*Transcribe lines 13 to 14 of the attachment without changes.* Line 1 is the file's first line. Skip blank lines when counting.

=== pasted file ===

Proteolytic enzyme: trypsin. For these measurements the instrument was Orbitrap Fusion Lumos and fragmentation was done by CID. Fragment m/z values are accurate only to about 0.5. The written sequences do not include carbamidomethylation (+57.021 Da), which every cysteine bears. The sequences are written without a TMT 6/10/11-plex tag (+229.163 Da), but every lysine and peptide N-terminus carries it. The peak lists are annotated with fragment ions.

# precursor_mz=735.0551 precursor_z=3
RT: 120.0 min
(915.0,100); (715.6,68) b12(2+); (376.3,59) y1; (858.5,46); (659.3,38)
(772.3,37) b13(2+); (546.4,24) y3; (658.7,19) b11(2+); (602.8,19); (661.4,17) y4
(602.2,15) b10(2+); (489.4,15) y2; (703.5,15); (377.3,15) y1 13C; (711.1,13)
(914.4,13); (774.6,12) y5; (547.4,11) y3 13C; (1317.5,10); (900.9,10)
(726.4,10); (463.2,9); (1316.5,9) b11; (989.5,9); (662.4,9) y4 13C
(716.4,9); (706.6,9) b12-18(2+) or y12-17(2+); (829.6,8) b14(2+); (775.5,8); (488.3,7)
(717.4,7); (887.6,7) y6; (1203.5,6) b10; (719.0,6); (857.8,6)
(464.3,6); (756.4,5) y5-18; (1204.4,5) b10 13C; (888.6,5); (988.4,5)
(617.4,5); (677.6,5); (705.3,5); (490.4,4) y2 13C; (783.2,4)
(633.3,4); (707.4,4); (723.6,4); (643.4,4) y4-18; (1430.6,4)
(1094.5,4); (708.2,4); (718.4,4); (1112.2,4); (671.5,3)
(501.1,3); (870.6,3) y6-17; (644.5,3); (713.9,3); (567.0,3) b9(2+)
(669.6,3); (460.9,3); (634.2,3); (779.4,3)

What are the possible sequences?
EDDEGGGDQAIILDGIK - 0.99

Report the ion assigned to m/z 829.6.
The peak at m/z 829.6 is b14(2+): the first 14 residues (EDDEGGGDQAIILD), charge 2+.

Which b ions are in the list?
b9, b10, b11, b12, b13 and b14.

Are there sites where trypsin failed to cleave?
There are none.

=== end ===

(633.3,4); (707.4,4); (723.6,4); (643.4,4) y4-18; (1430.6,4)
(1094.5,4); (708.2,4); (718.4,4); (1112.2,4); (671.5,3)